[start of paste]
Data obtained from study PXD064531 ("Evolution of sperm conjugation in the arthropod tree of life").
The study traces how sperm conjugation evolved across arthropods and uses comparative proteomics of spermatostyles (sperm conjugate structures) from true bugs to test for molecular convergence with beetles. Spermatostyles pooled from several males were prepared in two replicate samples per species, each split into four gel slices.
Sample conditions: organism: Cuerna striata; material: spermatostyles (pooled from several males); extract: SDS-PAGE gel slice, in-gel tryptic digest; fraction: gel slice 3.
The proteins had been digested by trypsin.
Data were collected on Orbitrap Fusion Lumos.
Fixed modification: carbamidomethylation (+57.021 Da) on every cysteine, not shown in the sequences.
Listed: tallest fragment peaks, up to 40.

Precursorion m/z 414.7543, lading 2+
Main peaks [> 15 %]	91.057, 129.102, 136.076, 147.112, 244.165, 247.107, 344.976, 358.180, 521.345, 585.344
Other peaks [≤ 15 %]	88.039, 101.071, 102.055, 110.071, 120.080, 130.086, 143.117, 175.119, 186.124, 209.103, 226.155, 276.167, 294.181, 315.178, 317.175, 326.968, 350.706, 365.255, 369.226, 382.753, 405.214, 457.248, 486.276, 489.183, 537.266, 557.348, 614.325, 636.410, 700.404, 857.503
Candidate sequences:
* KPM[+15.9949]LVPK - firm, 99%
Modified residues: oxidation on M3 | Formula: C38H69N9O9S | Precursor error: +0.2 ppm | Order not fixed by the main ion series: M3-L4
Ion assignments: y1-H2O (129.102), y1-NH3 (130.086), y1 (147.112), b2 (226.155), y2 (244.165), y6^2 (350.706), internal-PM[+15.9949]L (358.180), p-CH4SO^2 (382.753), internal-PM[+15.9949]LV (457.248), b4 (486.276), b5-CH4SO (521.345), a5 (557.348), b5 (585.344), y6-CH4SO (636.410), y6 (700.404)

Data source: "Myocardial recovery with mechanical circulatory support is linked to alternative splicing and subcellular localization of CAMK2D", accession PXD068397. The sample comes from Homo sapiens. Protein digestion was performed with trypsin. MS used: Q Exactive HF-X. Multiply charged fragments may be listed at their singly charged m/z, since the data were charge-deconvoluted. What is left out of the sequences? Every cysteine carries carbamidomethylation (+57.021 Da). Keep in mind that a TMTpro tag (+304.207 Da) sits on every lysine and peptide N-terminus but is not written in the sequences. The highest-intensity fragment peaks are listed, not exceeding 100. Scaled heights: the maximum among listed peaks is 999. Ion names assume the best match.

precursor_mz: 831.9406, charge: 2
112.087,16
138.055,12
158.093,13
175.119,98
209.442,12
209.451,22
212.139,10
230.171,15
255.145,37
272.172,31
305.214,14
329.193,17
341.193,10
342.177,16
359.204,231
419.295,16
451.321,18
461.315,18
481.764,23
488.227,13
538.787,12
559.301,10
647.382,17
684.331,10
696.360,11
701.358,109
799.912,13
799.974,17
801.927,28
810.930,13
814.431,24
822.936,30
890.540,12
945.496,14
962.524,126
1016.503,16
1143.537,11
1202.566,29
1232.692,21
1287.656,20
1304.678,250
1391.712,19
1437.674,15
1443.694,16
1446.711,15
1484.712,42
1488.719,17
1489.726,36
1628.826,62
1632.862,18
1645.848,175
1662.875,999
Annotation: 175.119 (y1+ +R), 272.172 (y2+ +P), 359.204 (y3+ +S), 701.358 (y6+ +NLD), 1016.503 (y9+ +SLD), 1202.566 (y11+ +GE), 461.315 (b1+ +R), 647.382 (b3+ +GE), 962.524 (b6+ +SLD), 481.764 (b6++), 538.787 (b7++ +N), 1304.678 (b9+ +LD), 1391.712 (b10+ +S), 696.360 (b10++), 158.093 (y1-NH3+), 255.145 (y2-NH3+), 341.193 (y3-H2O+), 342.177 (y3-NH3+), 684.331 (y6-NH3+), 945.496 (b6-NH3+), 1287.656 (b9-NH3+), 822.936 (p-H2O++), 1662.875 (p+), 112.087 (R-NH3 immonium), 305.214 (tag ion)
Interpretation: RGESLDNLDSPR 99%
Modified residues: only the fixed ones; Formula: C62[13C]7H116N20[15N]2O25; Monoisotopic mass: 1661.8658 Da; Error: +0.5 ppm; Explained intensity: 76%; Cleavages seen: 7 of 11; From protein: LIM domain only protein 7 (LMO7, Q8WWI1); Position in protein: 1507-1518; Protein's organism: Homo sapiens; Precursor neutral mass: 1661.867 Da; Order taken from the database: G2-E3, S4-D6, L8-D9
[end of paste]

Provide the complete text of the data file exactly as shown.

Data obtained from study PXD064531 ("Evolution of sperm conjugation in the arthropod tree of life").
The study traces how sperm conjugation evolved across arthropods and uses comparative proteomics of spermatostyles (sperm conjugate structures) from true bugs to test for molecular convergence with beetles. Spermatostyles pooled from several males were prepared in two replicate samples per species, each split into four gel slices.
Sample conditions: organism: Cuerna striata; material: spermatostyles (pooled from several males); extract: SDS-PAGE gel slice, in-gel tryptic digest; fraction: gel slice 3.
The proteins had been digested by trypsin.
Data were collected on Orbitrap Fusion Lumos.
Fixed modification: carbamidomethylation (+57.021 Da) on every cysteine, not shown in the sequences.
Listed: tallest fragment peaks, up to 40.

Precursorion m/z 414.7543, lading 2+
Main peaks [> 15 %]	91.057, 129.102, 136.076, 147.112, 244.165, 247.107, 344.976, 358.180, 521.345, 585.344
Other peaks [≤ 15 %]	88.039, 101.071, 102.055, 110.071, 120.080, 130.086, 143.117, 175.119, 186.124, 209.103, 226.155, 276.167, 294.181, 315.178, 317.175, 326.968, 350.706, 365.255, 369.226, 382.753, 405.214, 457.248, 486.276, 489.183, 537.266, 557.348, 614.325, 636.410, 700.404, 857.503
Candidate sequences:
* KPM[+15.9949]LVPK - firm, 99%
Modified residues: oxidation on M3 | Formula: C38H69N9O9S | Precursor error: +0.2 ppm | Order not fixed by the main ion series: M3-L4
Ion assignments: y1-H2O (129.102), y1-NH3 (130.086), y1 (147.112), b2 (226.155), y2 (244.165), y6^2 (350.706), internal-PM[+15.9949]L (358.180), p-CH4SO^2 (382.753), internal-PM[+15.9949]LV (457.248), b4 (486.276), b5-CH4SO (521.345), a5 (557.348), b5 (585.344), y6-CH4SO (636.410), y6 (700.404)

Data source: "Myocardial recovery with mechanical circulatory support is linked to alternative splicing and subcellular localization of CAMK2D", accession PXD068397. The sample comes from Homo sapiens. Protein digestion was performed with trypsin. MS used: Q Exactive HF-X. Multiply charged fragments may be listed at their singly charged m/z, since the data were charge-deconvoluted. What is left out of the sequences? Every cysteine carries carbamidomethylation (+57.021 Da). Keep in mind that a TMTpro tag (+304.207 Da) sits on every lysine and peptide N-terminus but is not written in the sequences. The highest-intensity fragment peaks are listed, not exceeding 100. Scaled heights: the maximum among listed peaks is 999. Ion names assume the best match.

precursor_mz: 831.9406, charge: 2
112.087,16
138.055,12
158.093,13
175.119,98
209.442,12
209.451,22
212.139,10
230.171,15
255.145,37
272.172,31
305.214,14
329.193,17
341.193,10
342.177,16
359.204,231
419.295,16
451.321,18
461.315,18
481.764,23
488.227,13
538.787,12
559.301,10
647.382,17
684.331,10
696.360,11
701.358,109
799.912,13
799.974,17
801.927,28
810.930,13
814.431,24
822.936,30
890.540,12
945.496,14
962.524,126
1016.503,16
1143.537,11
1202.566,29
1232.692,21
1287.656,20
1304.678,250
1391.712,19
1437.674,15
1443.694,16
1446.711,15
1484.712,42
1488.719,17
1489.726,36
1628.826,62
1632.862,18
1645.848,175
1662.875,999
Annotation: 175.119 (y1+ +R), 272.172 (y2+ +P), 359.204 (y3+ +S), 701.358 (y6+ +NLD), 1016.503 (y9+ +SLD), 1202.566 (y11+ +GE), 461.315 (b1+ +R), 647.382 (b3+ +GE), 962.524 (b6+ +SLD), 481.764 (b6++), 538.787 (b7++ +N), 1304.678 (b9+ +LD), 1391.712 (b10+ +S), 696.360 (b10++), 158.093 (y1-NH3+), 255.145 (y2-NH3+), 341.193 (y3-H2O+), 342.177 (y3-NH3+), 684.331 (y6-NH3+), 945.496 (b6-NH3+), 1287.656 (b9-NH3+), 822.936 (p-H2O++), 1662.875 (p+), 112.087 (R-NH3 immonium), 305.214 (tag ion)
Interpretation: RGESLDNLDSPR 99%
Modified residues: only the fixed ones; Formula: C62[13C]7H116N20[15N]2O25; Monoisotopic mass: 1661.8658 Da; Error: +0.5 ppm; Explained intensity: 76%; Cleavages seen: 7 of 11; From protein: LIM domain only protein 7 (LMO7, Q8WWI1); Position in protein: 1507-1518; Protein's organism: Homo sapiens; Precursor neutral mass: 1661.867 Da; Order taken from the database: G2-E3, S4-D6, L8-D9